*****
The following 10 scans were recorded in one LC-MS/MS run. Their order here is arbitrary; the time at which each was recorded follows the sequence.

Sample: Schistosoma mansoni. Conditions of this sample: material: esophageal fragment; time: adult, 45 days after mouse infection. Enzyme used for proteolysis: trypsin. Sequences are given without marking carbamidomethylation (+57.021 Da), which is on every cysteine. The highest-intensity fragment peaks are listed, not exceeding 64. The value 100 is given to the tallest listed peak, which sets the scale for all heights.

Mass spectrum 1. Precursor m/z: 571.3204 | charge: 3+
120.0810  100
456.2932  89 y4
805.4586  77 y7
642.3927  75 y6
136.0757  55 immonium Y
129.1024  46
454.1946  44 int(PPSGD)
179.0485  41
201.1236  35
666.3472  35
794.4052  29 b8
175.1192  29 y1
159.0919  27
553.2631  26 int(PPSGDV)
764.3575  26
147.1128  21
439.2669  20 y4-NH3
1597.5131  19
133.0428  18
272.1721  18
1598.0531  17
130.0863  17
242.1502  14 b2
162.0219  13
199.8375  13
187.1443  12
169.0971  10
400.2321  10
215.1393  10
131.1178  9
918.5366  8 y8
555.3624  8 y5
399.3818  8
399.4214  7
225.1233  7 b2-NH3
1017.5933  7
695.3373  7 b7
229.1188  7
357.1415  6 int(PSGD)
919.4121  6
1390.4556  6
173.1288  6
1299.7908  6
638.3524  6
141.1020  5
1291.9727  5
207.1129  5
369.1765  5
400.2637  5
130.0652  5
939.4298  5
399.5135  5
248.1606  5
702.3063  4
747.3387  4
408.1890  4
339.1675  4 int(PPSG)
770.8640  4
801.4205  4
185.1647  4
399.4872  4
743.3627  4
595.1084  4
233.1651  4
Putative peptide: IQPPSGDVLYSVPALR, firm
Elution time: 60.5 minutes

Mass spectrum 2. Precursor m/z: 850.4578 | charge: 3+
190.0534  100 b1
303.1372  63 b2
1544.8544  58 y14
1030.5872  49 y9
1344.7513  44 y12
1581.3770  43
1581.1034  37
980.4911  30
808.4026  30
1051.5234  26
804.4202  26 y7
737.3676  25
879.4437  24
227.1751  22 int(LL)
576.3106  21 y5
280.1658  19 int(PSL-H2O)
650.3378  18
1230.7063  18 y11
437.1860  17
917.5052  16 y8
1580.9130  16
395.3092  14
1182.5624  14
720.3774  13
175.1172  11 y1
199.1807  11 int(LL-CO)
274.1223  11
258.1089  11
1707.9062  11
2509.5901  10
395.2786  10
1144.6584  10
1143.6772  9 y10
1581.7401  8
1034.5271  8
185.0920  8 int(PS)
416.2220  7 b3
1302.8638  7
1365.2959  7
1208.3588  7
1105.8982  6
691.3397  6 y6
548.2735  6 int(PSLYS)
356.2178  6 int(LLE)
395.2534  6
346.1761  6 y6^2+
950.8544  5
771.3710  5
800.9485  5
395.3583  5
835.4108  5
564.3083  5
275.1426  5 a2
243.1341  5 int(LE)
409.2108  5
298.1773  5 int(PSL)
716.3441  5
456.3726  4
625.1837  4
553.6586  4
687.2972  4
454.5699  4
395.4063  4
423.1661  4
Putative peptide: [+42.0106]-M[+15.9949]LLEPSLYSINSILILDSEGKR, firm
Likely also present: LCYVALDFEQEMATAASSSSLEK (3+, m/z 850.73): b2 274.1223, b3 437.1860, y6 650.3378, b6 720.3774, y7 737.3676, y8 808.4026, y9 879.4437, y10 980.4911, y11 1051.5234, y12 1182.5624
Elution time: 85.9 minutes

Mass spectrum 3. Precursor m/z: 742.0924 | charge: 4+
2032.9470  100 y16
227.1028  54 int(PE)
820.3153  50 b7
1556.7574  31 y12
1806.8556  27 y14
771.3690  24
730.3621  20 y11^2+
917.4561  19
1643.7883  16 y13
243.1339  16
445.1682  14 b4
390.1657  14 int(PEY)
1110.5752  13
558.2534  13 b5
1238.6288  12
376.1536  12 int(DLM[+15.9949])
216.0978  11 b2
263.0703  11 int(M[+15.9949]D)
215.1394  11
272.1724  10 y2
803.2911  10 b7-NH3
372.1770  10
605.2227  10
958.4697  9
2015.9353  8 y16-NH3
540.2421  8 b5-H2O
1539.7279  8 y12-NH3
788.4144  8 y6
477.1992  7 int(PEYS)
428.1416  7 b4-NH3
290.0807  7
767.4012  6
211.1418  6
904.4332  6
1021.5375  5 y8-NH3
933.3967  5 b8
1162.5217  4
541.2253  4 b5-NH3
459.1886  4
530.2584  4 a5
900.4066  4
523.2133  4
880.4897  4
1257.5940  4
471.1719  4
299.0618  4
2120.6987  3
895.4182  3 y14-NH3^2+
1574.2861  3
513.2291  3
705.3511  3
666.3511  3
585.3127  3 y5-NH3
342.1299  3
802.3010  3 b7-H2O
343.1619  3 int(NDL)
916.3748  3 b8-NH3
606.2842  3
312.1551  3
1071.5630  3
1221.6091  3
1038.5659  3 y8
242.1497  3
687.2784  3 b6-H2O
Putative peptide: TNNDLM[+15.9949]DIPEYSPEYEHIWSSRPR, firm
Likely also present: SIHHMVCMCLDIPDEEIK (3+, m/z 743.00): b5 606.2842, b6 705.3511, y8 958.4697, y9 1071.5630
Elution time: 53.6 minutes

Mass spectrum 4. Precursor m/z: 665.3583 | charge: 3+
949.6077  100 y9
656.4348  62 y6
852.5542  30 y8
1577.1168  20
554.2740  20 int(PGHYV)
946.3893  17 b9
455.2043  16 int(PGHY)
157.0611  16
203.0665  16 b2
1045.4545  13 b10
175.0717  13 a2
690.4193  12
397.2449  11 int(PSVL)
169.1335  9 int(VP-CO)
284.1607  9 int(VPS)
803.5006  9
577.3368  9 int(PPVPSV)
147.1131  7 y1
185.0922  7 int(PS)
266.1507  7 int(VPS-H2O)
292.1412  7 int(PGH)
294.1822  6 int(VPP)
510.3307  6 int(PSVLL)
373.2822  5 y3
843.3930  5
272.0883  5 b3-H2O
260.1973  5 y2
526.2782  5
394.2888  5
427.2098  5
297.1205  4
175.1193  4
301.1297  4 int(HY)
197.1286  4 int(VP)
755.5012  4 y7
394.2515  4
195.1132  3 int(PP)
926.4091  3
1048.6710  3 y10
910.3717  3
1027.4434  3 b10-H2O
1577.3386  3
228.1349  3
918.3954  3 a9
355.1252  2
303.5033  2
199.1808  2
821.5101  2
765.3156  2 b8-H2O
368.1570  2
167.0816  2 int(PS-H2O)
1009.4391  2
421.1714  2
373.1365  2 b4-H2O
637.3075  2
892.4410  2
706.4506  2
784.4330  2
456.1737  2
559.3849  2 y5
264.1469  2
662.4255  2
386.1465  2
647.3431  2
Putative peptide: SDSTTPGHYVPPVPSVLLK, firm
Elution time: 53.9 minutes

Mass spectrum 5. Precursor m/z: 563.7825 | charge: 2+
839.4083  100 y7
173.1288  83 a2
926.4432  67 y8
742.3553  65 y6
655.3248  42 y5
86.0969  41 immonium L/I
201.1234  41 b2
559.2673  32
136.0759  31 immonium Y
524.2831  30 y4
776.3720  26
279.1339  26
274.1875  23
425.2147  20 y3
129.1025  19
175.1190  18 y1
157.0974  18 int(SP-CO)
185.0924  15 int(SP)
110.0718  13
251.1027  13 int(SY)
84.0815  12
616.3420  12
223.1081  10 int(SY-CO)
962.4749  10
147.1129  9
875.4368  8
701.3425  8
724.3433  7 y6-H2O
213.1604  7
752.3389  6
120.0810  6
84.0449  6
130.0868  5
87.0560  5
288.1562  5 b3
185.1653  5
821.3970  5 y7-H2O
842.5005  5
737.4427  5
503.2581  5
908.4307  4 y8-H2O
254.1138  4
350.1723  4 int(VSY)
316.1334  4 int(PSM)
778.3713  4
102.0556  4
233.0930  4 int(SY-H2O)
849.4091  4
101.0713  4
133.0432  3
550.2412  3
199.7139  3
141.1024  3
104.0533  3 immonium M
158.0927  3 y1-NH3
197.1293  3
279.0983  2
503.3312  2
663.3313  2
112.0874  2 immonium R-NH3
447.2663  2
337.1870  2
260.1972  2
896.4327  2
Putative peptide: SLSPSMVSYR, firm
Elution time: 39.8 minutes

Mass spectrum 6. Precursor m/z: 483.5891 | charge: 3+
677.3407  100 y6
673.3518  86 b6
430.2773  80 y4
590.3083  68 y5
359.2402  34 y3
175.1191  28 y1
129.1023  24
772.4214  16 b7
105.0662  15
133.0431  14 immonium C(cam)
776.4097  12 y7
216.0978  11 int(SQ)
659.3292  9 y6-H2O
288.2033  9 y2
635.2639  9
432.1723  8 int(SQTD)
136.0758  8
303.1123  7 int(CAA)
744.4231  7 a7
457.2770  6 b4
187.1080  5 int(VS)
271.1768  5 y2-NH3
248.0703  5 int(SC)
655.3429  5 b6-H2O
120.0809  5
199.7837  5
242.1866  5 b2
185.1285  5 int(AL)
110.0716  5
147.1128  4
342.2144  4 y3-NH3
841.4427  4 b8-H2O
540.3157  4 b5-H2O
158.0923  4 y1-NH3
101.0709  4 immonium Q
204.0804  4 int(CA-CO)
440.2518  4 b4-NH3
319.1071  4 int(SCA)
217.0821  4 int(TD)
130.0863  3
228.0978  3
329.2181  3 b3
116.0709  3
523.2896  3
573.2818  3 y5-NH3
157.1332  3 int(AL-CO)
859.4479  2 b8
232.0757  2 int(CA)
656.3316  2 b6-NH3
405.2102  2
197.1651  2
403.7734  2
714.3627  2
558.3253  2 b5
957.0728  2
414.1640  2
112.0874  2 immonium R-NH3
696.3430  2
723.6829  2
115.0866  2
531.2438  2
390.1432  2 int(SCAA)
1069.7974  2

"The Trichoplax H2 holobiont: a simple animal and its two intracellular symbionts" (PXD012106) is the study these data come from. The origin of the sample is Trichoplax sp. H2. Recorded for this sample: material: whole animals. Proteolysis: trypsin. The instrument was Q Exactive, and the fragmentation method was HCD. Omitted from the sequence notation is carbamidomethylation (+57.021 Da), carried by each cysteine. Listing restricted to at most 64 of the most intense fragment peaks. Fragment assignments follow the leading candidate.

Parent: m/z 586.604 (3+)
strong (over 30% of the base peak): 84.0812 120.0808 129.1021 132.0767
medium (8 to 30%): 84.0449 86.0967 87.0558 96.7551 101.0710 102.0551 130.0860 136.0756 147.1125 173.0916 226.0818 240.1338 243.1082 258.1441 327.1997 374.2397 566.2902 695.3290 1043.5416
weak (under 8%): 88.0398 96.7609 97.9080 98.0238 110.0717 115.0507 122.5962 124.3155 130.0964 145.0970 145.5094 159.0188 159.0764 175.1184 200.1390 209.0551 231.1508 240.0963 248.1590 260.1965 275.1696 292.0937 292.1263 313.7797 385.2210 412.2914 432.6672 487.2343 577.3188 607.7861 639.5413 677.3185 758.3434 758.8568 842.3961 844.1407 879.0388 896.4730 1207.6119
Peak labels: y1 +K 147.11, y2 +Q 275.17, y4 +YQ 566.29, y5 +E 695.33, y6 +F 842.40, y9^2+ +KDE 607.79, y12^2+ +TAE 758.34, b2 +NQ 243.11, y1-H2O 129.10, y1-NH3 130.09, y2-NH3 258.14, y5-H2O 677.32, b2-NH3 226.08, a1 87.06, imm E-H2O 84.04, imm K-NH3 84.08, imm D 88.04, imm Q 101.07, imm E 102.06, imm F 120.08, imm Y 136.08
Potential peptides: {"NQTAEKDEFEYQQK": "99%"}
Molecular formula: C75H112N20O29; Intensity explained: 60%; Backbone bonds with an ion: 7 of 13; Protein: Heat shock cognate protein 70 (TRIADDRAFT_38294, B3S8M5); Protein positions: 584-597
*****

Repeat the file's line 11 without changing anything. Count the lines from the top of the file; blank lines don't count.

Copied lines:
179.0485  41